Quiet Quitting: Signs to Look Out For and How to Re-engage Employees

Quiet Quitting

‘Quiet quitting’ has quickly become one of the hottest topics in recruitment with 1 in 3 UK workers confessing to doing no more than stipulated in their job description.

Tell-tale signs can include decreased productivity and poor communication with the global workplace report suggesting that disengagement can cost a company up to 34% of an employee’s salary.

This not only represents financial loss but can have further repercussions on an organization’s customer service, performance and company culture.

Recruitment software experts, Occupop, identify when an employee may be ‘quiet quitting’ and share some practical business tips on how to re-engage your workforce.

 

What to look out for?  

1. Decreased productivity

Employees may intentionally reduce their efforts in the workplace, doing the bare minimum. This may include completing tasks half-heartedly, falling short of standards or repeatedly failing to meet deadlines.

 

2. Emotional detachment

Lack of participation in group tasks, disinterest in teamwork and a lack of ideas are clear indications of workplace ennui. Quiet quitters will often become emotionally detached from their work and colleagues or their organisation’s guiding principles.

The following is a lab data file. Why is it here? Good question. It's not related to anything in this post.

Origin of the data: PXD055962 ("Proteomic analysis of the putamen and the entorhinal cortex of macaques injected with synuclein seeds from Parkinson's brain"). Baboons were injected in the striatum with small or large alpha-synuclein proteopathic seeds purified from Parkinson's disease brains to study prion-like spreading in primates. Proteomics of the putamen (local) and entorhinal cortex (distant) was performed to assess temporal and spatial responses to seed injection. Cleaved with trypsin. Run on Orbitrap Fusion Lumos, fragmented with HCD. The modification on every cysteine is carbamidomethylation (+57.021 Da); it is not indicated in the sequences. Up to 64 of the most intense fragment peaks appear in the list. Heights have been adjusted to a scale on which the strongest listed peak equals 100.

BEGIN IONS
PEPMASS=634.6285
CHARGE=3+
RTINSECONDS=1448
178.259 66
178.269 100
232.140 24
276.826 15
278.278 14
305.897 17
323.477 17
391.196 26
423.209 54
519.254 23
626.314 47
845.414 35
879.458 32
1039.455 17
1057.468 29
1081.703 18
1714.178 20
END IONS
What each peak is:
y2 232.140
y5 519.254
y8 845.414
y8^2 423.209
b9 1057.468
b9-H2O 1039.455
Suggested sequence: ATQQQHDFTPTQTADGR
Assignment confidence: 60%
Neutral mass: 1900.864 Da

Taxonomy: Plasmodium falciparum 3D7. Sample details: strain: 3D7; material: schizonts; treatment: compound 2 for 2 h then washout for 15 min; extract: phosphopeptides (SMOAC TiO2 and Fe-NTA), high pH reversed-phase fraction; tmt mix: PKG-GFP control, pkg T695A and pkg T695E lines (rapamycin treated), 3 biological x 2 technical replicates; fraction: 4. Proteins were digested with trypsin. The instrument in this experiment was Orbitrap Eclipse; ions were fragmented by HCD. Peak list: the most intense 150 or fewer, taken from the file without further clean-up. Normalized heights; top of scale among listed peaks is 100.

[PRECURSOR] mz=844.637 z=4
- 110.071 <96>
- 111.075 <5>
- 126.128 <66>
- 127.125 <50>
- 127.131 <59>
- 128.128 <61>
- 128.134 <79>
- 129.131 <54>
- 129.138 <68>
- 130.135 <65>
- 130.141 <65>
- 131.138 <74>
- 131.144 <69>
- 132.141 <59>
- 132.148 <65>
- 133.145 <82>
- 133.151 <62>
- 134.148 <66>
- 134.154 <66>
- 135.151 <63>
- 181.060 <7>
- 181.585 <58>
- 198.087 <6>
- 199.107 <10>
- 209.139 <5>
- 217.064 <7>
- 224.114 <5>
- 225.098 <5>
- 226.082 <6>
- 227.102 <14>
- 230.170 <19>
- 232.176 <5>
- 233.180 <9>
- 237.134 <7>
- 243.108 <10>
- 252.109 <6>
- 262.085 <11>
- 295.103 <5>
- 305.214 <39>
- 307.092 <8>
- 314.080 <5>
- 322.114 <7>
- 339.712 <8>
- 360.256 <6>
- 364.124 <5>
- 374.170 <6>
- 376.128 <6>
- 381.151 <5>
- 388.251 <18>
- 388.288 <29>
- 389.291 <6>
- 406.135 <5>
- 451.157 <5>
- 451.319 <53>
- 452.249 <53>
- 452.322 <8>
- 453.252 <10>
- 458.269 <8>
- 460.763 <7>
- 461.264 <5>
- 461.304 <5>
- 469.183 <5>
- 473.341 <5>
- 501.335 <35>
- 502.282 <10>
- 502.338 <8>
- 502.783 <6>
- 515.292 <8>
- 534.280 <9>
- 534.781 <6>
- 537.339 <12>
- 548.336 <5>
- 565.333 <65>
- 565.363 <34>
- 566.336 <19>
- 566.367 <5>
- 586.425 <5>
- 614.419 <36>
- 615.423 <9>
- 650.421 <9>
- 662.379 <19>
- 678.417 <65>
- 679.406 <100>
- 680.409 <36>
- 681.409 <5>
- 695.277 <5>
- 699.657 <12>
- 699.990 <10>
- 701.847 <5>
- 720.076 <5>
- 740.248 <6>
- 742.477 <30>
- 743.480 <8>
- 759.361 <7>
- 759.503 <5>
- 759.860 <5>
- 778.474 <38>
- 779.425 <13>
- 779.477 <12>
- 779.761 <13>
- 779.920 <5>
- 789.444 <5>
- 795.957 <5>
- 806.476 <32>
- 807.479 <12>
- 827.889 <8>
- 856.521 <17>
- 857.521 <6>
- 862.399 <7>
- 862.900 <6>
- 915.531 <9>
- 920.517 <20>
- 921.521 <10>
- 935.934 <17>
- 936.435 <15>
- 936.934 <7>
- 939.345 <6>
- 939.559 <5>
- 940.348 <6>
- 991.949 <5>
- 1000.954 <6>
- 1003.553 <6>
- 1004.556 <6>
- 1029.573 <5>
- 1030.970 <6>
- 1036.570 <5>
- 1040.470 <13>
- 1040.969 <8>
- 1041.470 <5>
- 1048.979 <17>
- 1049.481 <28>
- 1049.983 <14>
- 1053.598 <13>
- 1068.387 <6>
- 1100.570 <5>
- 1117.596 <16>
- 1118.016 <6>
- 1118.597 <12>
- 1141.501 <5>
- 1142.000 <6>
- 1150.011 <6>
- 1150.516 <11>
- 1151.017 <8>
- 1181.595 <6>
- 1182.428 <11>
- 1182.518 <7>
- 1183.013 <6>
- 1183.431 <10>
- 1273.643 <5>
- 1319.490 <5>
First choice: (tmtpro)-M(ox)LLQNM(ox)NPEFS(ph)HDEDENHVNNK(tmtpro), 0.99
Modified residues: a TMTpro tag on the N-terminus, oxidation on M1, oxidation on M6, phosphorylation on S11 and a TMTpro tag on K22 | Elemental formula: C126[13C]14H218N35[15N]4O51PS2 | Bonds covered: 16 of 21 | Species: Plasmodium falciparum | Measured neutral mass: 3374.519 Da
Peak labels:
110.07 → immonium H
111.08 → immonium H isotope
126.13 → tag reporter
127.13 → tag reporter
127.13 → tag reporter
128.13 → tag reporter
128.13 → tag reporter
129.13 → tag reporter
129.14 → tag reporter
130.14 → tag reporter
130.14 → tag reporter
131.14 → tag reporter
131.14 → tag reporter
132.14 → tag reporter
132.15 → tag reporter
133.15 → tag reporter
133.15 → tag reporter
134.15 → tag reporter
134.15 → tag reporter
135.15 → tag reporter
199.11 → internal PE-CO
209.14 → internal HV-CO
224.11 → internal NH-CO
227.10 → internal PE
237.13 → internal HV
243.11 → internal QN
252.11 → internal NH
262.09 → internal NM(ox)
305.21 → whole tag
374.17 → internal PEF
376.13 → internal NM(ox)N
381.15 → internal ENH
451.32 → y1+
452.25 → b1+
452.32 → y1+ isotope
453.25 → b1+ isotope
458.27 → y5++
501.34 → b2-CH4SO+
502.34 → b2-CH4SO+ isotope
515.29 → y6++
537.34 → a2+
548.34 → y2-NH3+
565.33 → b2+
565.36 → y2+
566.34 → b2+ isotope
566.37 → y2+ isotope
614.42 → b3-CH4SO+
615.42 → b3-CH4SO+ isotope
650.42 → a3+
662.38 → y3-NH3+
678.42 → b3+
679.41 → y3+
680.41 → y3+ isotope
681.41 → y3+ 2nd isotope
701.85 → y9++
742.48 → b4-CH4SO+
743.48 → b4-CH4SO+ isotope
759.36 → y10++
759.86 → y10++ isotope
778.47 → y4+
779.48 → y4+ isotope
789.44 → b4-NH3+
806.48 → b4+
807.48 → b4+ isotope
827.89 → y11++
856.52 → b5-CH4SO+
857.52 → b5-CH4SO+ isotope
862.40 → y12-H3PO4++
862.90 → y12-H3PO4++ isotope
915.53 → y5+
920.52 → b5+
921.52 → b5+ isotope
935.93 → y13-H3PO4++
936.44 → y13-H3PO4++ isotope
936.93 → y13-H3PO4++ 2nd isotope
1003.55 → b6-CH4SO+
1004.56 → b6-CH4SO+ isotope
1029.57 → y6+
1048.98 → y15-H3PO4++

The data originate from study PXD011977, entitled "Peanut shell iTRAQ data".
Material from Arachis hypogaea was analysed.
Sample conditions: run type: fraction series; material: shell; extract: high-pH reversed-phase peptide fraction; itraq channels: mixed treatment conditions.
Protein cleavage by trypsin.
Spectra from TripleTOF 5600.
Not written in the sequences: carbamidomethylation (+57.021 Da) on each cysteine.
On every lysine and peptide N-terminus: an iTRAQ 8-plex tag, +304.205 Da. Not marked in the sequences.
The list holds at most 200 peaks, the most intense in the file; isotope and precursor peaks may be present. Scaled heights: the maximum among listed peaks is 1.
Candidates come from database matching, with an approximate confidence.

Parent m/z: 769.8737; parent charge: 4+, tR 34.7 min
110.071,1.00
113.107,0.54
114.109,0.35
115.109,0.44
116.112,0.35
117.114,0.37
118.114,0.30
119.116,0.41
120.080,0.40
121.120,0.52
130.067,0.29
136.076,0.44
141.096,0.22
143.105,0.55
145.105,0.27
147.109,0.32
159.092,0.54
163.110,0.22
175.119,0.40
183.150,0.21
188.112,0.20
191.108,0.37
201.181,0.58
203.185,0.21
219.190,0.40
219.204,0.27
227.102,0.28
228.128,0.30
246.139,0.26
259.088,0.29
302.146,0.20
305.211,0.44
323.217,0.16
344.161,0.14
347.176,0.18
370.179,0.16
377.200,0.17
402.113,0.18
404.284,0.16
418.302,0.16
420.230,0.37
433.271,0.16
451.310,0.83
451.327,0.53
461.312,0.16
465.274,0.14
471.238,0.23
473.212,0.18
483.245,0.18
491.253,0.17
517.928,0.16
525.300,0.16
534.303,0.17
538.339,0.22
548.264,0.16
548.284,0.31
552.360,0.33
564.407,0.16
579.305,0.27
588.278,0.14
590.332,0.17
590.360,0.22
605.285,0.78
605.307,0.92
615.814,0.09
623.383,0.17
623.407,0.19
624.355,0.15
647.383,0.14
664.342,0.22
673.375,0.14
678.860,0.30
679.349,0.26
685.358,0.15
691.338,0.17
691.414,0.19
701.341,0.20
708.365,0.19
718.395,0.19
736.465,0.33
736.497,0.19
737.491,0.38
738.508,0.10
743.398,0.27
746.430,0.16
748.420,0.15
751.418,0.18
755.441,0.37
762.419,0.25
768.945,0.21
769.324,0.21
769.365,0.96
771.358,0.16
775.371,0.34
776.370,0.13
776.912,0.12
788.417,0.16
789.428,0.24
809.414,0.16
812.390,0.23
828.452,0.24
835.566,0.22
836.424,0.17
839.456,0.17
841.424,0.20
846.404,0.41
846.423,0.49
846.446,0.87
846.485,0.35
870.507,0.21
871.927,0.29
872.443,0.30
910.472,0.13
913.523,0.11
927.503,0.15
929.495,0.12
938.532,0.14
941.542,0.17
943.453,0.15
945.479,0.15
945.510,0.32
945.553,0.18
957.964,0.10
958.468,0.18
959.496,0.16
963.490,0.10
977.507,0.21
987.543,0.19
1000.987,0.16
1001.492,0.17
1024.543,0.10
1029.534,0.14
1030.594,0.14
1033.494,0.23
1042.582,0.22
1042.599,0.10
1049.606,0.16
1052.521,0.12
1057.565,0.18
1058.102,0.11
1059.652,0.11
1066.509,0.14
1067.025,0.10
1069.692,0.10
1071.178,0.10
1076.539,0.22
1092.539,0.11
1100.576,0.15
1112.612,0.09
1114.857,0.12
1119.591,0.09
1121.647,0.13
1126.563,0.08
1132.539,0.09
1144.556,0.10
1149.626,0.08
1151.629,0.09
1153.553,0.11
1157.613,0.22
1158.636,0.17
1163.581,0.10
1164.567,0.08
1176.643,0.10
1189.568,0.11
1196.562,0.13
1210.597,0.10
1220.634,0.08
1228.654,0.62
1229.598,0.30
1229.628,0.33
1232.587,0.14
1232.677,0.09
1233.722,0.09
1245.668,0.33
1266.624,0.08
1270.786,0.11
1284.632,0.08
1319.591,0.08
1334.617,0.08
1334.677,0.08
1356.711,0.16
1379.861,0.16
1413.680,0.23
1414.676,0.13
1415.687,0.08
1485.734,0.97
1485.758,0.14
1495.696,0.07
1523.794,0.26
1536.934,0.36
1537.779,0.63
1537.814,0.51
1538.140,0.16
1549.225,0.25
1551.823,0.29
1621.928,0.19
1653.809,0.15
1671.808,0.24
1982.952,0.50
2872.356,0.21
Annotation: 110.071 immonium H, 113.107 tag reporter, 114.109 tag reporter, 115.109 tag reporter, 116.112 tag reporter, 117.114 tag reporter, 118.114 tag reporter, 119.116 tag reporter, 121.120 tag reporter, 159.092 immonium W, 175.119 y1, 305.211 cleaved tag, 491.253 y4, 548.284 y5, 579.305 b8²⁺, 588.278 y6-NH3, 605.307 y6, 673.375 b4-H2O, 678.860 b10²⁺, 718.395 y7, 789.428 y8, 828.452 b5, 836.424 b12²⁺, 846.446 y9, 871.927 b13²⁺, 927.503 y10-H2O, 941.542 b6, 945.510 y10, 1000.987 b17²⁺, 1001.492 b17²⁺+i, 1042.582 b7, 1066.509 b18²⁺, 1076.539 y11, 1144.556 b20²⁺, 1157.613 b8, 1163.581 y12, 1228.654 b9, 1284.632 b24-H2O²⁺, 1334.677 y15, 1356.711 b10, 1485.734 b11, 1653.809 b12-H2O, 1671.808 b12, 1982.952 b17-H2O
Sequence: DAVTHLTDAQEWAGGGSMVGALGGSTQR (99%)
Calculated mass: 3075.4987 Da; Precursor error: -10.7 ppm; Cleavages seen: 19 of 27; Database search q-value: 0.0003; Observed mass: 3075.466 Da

3. Increased absenteeism

‘Presenteeism’ – the act of simply turning up and not being particularly productive is nothing new but quiet quitters will likely take more frequent fraudulent sick leaves, personal days or holidays. This could facilitate more time to be spent searching for new jobs or enjoying extra downtime.

 

4. Poor communication

Quiet quitters will likely limit interactions with their colleagues and managers and steer clear of unnecessary conversations or discussions. They may also show reluctance to take on additional responsibilities or projects.

 

5. Pursuing other opportunities

Some quiet quitters may even use their contact time to hunt for other job opportunities. This may be conducted discreetly on working-from-home days while some may even use time to pursue lucrative ‘side hustles’ or freelance work while on the clock.

 

What can employers do to re-engage workers?

Clearly, this is not just a problem of employee laziness with large, macroeconomic factors affecting the British workforce in recent years.

Rising inflation rates and cost-of-living pressures have caused real growth pay rates to decrease by 3.4% year on year while poor leadership and company culture are also commonly cited reasons for the ‘quiet quit’.

Here are some constructive ideas for re-energising your people:

 

1. Invest in your workforce

According to statistics, the average UK worker works 36.4 hours per week so it’ll be wise to prioritise their wellbeing with dedicated health and wellbeing programmes. This may include opportunities for exercise, healthy breakfasts and mental health support.

 

2. Opportunities for growth

Providing employees with growth and development will demonstrate a commitment to your people as well as your profit margins. Retaining a people-focused culture with training sessions, internal recruitment and transparency can help your workforce remain aligned with your company’s guiding mission.

 

3. Listen to your employees

Literally take the ‘quiet’ out of quiet quitting by conducting open and honest discussions with your employees. Consult them on which aspects of company life they are unhappy with and try to reach a solution beneficial to you both.